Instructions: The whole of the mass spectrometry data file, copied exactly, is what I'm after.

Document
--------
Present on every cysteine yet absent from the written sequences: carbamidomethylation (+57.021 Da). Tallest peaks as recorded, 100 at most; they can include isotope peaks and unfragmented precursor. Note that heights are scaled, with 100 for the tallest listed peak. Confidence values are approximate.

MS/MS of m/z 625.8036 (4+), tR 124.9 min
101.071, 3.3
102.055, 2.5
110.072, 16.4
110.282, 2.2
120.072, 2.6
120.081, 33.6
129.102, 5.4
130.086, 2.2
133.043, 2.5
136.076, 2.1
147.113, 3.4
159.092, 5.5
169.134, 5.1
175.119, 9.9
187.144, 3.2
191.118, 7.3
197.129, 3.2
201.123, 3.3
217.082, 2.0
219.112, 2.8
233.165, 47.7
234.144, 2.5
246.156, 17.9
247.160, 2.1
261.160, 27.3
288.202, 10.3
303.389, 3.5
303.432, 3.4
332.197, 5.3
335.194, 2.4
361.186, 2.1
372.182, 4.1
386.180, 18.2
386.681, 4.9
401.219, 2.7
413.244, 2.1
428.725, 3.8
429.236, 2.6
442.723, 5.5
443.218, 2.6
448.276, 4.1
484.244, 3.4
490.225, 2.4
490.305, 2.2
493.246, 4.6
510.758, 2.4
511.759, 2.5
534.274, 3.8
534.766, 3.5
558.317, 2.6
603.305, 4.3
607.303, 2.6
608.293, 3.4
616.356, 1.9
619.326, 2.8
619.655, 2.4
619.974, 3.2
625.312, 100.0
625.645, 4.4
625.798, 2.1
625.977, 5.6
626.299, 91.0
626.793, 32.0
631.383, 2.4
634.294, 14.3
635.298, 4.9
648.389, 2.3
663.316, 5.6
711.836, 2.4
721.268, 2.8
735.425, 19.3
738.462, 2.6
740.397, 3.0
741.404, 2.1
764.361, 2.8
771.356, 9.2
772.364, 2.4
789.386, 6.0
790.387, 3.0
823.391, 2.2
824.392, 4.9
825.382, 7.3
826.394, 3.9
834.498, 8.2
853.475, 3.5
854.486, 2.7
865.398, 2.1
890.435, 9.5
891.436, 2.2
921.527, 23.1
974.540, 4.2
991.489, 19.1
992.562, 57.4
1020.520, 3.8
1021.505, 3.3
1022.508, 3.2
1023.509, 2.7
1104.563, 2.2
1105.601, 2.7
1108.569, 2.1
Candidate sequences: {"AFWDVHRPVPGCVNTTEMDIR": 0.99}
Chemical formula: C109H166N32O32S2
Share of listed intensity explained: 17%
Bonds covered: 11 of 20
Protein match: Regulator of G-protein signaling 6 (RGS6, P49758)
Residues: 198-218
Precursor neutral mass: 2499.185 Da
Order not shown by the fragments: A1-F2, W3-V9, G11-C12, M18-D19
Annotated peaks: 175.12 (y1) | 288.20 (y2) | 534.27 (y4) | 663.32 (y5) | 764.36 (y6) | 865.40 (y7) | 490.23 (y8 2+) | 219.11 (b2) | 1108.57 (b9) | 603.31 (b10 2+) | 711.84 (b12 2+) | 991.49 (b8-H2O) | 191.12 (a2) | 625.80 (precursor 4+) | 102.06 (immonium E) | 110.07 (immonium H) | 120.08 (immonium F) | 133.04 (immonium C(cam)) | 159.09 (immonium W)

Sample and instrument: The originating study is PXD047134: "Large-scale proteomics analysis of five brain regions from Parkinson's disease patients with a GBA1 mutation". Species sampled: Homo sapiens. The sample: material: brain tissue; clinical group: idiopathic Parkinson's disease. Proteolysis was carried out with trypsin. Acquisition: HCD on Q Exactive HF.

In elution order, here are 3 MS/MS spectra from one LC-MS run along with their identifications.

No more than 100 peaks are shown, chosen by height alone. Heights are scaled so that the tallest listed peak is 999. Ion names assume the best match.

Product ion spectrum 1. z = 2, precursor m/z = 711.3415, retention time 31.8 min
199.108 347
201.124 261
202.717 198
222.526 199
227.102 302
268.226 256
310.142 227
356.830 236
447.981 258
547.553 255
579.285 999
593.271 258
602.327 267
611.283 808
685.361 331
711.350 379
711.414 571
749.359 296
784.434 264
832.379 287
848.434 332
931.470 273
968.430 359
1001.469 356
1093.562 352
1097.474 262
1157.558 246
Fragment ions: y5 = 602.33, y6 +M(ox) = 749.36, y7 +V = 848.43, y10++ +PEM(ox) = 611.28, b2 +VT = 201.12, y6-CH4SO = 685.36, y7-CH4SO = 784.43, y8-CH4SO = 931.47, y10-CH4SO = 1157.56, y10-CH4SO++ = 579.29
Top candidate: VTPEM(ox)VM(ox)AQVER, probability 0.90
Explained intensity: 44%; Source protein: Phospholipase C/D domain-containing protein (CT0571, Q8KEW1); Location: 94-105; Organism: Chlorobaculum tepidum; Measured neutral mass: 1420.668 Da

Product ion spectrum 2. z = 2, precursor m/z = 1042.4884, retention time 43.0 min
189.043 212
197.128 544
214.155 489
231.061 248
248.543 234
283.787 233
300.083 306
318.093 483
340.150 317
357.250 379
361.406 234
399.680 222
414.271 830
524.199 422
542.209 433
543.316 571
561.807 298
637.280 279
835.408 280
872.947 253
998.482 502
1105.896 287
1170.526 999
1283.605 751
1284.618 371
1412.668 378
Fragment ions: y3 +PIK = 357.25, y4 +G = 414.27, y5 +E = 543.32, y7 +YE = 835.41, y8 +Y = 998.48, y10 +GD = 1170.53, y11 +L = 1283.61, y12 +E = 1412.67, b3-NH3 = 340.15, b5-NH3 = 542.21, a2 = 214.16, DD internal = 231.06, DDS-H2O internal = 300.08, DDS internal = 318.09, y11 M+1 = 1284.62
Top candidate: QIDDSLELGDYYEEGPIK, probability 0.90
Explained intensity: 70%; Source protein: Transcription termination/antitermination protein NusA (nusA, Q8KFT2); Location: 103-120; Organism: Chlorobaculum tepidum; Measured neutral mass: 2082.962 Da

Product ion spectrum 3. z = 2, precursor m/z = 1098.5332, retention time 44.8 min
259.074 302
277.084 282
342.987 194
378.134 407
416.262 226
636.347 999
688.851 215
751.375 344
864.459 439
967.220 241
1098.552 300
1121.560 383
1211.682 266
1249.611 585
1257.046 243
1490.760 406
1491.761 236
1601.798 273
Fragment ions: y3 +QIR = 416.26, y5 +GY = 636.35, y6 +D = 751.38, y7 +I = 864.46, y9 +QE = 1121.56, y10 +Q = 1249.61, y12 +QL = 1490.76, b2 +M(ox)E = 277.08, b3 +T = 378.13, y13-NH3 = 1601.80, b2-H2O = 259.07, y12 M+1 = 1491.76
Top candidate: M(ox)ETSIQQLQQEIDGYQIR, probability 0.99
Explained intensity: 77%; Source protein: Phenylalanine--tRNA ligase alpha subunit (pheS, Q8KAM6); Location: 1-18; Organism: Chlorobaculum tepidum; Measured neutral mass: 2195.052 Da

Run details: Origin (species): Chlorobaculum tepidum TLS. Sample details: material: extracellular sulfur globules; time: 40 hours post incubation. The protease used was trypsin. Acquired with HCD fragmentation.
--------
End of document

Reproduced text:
Present on every cysteine yet absent from the written sequences: carbamidomethylation (+57.021 Da). Tallest peaks as recorded, 100 at most; they can include isotope peaks and unfragmented precursor. Note that heights are scaled, with 100 for the tallest listed peak. Confidence values are approximate.

MS/MS of m/z 625.8036 (4+), tR 124.9 min
101.071, 3.3
102.055, 2.5
110.072, 16.4
110.282, 2.2
120.072, 2.6
120.081, 33.6
129.102, 5.4
130.086, 2.2
133.043, 2.5
136.076, 2.1
147.113, 3.4
159.092, 5.5
169.134, 5.1
175.119, 9.9
187.144, 3.2
191.118, 7.3
197.129, 3.2
201.123, 3.3
217.082, 2.0
219.112, 2.8
233.165, 47.7
234.144, 2.5
246.156, 17.9
247.160, 2.1
261.160, 27.3
288.202, 10.3
303.389, 3.5
303.432, 3.4
332.197, 5.3
335.194, 2.4
361.186, 2.1
372.182, 4.1
386.180, 18.2
386.681, 4.9
401.219, 2.7
413.244, 2.1
428.725, 3.8
429.236, 2.6
442.723, 5.5
443.218, 2.6
448.276, 4.1
484.244, 3.4
490.225, 2.4
490.305, 2.2
493.246, 4.6
510.758, 2.4
511.759, 2.5
534.274, 3.8
534.766, 3.5
558.317, 2.6
603.305, 4.3
607.303, 2.6
608.293, 3.4
616.356, 1.9
619.326, 2.8
619.655, 2.4
619.974, 3.2
625.312, 100.0
625.645, 4.4
625.798, 2.1
625.977, 5.6
626.299, 91.0
626.793, 32.0
631.383, 2.4
634.294, 14.3
635.298, 4.9
648.389, 2.3
663.316, 5.6
711.836, 2.4
721.268, 2.8
735.425, 19.3
738.462, 2.6
740.397, 3.0
741.404, 2.1
764.361, 2.8
771.356, 9.2
772.364, 2.4
789.386, 6.0
790.387, 3.0
823.391, 2.2
824.392, 4.9
825.382, 7.3
826.394, 3.9
834.498, 8.2
853.475, 3.5
854.486, 2.7
865.398, 2.1
890.435, 9.5
891.436, 2.2
921.527, 23.1
974.540, 4.2
991.489, 19.1
992.562, 57.4
1020.520, 3.8
1021.505, 3.3
1022.508, 3.2
1023.509, 2.7
1104.563, 2.2
1105.601, 2.7
1108.569, 2.1
Candidate sequences: {"AFWDVHRPVPGCVNTTEMDIR": 0.99}
Chemical formula: C109H166N32O32S2
Share of listed intensity explained: 17%
Bonds covered: 11 of 20
Protein match: Regulator of G-protein signaling 6 (RGS6, P49758)
Residues: 198-218
Precursor neutral mass: 2499.185 Da
Order not shown by the fragments: A1-F2, W3-V9, G11-C12, M18-D19
Annotated peaks: 175.12 (y1) | 288.20 (y2) | 534.27 (y4) | 663.32 (y5) | 764.36 (y6) | 865.40 (y7) | 490.23 (y8 2+) | 219.11 (b2) | 1108.57 (b9) | 603.31 (b10 2+) | 711.84 (b12 2+) | 991.49 (b8-H2O) | 191.12 (a2) | 625.80 (precursor 4+) | 102.06 (immonium E) | 110.07 (immonium H) | 120.08 (immonium F) | 133.04 (immonium C(cam)) | 159.09 (immonium W)

Sample and instrument: The originating study is PXD047134: "Large-scale proteomics analysis of five brain regions from Parkinson's disease patients with a GBA1 mutation". Species sampled: Homo sapiens. The sample: material: brain tissue; clinical group: idiopathic Parkinson's disease. Proteolysis was carried out with trypsin. Acquisition: HCD on Q Exactive HF.

In elution order, here are 3 MS/MS spectra from one LC-MS run along with their identifications.

No more than 100 peaks are shown, chosen by height alone. Heights are scaled so that the tallest listed peak is 999. Ion names assume the best match.

Product ion spectrum 1. z = 2, precursor m/z = 711.3415, retention time 31.8 min
199.108 347
201.124 261
202.717 198
222.526 199
227.102 302
268.226 256
310.142 227
356.830 236
447.981 258
547.553 255
579.285 999
593.271 258
602.327 267
611.283 808
685.361 331
711.350 379
711.414 571
749.359 296
784.434 264
832.379 287
848.434 332
931.470 273
968.430 359
1001.469 356
1093.562 352
1097.474 262
1157.558 246
Fragment ions: y5 = 602.33, y6 +M(ox) = 749.36, y7 +V = 848.43, y10++ +PEM(ox) = 611.28, b2 +VT = 201.12, y6-CH4SO = 685.36, y7-CH4SO = 784.43, y8-CH4SO = 931.47, y10-CH4SO = 1157.56, y10-CH4SO++ = 579.29
Top candidate: VTPEM(ox)VM(ox)AQVER, probability 0.90
Explained intensity: 44%; Source protein: Phospholipase C/D domain-containing protein (CT0571, Q8KEW1); Location: 94-105; Organism: Chlorobaculum tepidum; Measured neutral mass: 1420.668 Da

Product ion spectrum 2. z = 2, precursor m/z = 1042.4884, retention time 43.0 min
189.043 212
197.128 544
214.155 489
231.061 248
248.543 234
283.787 233
300.083 306
318.093 483
340.150 317
357.250 379
361.406 234
399.680 222
414.271 830
524.199 422
542.209 433
543.316 571
561.807 298
637.280 279
835.408 280
872.947 253
998.482 502
1105.896 287
1170.526 999
1283.605 751
1284.618 371
1412.668 378
Fragment ions: y3 +PIK = 357.25, y4 +G = 414.27, y5 +E = 543.32, y7 +YE = 835.41, y8 +Y = 998.48, y10 +GD = 1170.53, y11 +L = 1283.61, y12 +E = 1412.67, b3-NH3 = 340.15, b5-NH3 = 542.21, a2 = 214.16, DD internal = 231.06, DDS-H2O internal = 300.08, DDS internal = 318.09, y11 M+1 = 1284.62
Top candidate: QIDDSLELGDYYEEGPIK, probability 0.90
Explained intensity: 70%; Source protein: Transcription termination/antitermination protein NusA (nusA, Q8KFT2); Location: 103-120; Organism: Chlorobaculum tepidum; Measured neutral mass: 2082.962 Da

Product ion spectrum 3. z = 2, precursor m/z = 1098.5332, retention time 44.8 min
259.074 302
277.084 282
342.987 194
378.134 407
416.262 226
636.347 999
688.851 215
751.375 344
864.459 439
967.220 241
1098.552 300
1121.560 383
1211.682 266
1249.611 585
1257.046 243
1490.760 406
1491.761 236
1601.798 273
Fragment ions: y3 +QIR = 416.26, y5 +GY = 636.35, y6 +D = 751.38, y7 +I = 864.46, y9 +QE = 1121.56, y10 +Q = 1249.61, y12 +QL = 1490.76, b2 +M(ox)E = 277.08, b3 +T = 378.13, y13-NH3 = 1601.80, b2-H2O = 259.07, y12 M+1 = 1491.76
Top candidate: M(ox)ETSIQQLQQEIDGYQIR, probability 0.99
Explained intensity: 77%; Source protein: Phenylalanine--tRNA ligase alpha subunit (pheS, Q8KAM6); Location: 1-18; Organism: Chlorobaculum tepidum; Measured neutral mass: 2195.052 Da

Run details: Origin (species): Chlorobaculum tepidum TLS. Sample details: material: extracellular sulfur globules; time: 40 hours post incubation. The protease used was trypsin. Acquired with HCD fragmentation.